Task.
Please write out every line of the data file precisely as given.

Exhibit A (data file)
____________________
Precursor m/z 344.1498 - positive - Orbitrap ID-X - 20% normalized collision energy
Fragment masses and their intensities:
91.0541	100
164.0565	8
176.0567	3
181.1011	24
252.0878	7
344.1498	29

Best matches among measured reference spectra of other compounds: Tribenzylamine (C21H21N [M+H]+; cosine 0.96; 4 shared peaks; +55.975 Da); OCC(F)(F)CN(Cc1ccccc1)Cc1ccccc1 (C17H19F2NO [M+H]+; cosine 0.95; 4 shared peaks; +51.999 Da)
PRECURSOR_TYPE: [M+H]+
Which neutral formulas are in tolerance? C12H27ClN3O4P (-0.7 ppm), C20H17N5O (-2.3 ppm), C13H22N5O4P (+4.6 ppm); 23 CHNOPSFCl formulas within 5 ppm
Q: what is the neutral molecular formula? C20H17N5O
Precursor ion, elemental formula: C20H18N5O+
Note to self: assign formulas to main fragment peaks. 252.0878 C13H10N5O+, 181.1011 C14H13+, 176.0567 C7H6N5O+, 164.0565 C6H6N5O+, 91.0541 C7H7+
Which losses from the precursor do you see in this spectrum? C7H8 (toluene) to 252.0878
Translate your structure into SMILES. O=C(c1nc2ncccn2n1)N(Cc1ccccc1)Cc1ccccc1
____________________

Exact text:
Precursor m/z 344.1498 - positive - Orbitrap ID-X - 20% normalized collision energy
Fragment masses and their intensities:
91.0541	100
164.0565	8
176.0567	3
181.1011	24
252.0878	7
344.1498	29

Best matches among measured reference spectra of other compounds: Tribenzylamine (C21H21N [M+H]+; cosine 0.96; 4 shared peaks; +55.975 Da); OCC(F)(F)CN(Cc1ccccc1)Cc1ccccc1 (C17H19F2NO [M+H]+; cosine 0.95; 4 shared peaks; +51.999 Da)
PRECURSOR_TYPE: [M+H]+
Which neutral formulas are in tolerance? C12H27ClN3O4P (-0.7 ppm), C20H17N5O (-2.3 ppm), C13H22N5O4P (+4.6 ppm); 23 CHNOPSFCl formulas within 5 ppm
Q: what is the neutral molecular formula? C20H17N5O
Precursor ion, elemental formula: C20H18N5O+
Note to self: assign formulas to main fragment peaks. 252.0878 C13H10N5O+, 181.1011 C14H13+, 176.0567 C7H6N5O+, 164.0565 C6H6N5O+, 91.0541 C7H7+
Which losses from the precursor do you see in this spectrum? C7H8 (toluene) to 252.0878
Translate your structure into SMILES. O=C(c1nc2ncccn2n1)N(Cc1ccccc1)Cc1ccccc1